Waldrep (Disclamor) here reveals the transparency of poetic language and its affinities with nonlyric genres such as politics and history and its links to routine activities. The poems are ultimately answers to questions posted by their titles, recalling the Archicembalo, a musical instrument of the 1500s designed to experiment with tonality and allowing for call-and-response. The poet makes rich use of a wide range of symbols, from 'General Electric, Mutual Omaha' to a sacred city in Iraq: 'The Country around Karbala is desert, meaning a dry wind and sand and/ pilgrims in like season.' While lucid, these poems are written in a fabulist style with a complete absence of narrative linearity and must be read attentively. They create a sense of absence that yearns to be present, of a present on the verge of disappearing, and a new language to be rolled around the tongue and set sailing. Recalling works by Russell Edson and Max Jacob, this collection redefines poetry writing. Recommended for academic and large public libraries. --Sadiq Alkoriji, South Regional Library, Broward City, Florida --Library Journal, April 15, 2009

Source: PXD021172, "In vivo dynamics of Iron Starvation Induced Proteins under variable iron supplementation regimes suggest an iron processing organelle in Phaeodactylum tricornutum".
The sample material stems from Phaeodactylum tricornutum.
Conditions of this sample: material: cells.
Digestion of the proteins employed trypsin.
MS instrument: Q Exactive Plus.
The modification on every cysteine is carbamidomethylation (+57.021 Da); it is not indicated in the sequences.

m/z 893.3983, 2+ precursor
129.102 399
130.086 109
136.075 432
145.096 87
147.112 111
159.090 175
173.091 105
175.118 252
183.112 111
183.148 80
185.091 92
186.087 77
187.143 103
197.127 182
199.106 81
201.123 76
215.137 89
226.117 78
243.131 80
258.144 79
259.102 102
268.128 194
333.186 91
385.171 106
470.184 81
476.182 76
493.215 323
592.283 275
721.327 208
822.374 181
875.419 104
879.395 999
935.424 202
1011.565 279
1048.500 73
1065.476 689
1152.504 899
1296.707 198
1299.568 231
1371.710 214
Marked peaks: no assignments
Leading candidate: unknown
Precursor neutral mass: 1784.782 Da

Waldrep's title denotes an antique keyboard instrument with 24, or many more, keys per octave. Notoriously hard to play, such instruments made subtle and challenging music, with notes a conventional score could not include. Waldrep's sometimes bewildering, often exciting prose poems make their own unconventional music, replete with slippages, repetitions, suggestions: 'Every sound is tropical, every sound is perishable,' he writes. 'My aunt sends one wrapped in butcher paper & string.' Most poems take quizzical titles from musical terms (`What Is a Threnody,' `What Is a Motet'), and most take rhetorical gifts from Gertrude Stein; yet Waldrep's poems, far more than Stein's, revel in the variety of their subjects. Some include clear scenes and characters, as when the poet helps a boy cross a cold road: 'we walked slowly, because he was not yet done with being five.' The poet also leavens his intricate compositions with self-consciously playful asides: 'Nothing is what it appears to be, I say. To which you reply, yes it is.' Waldrep (who studied the labor movement for his Ph.D. in American history) attends to the meaning of work, to the hardship of lives unlike his own: 'Who Was Scheherazade' begins 'My job was to pick rocks.' Yet his great triumphs combine such outward sympathies with self-conscious attention to inward oddities, to fleeting thoughts, to the vectors of energy in abstract words: 'If I subtract sacrifice from appetite from what fierce attention do I then compromise a strict union, have I faltered, have I made an argument for grace.' --Stephen Burt --New York Times Book Review, August 3, 2009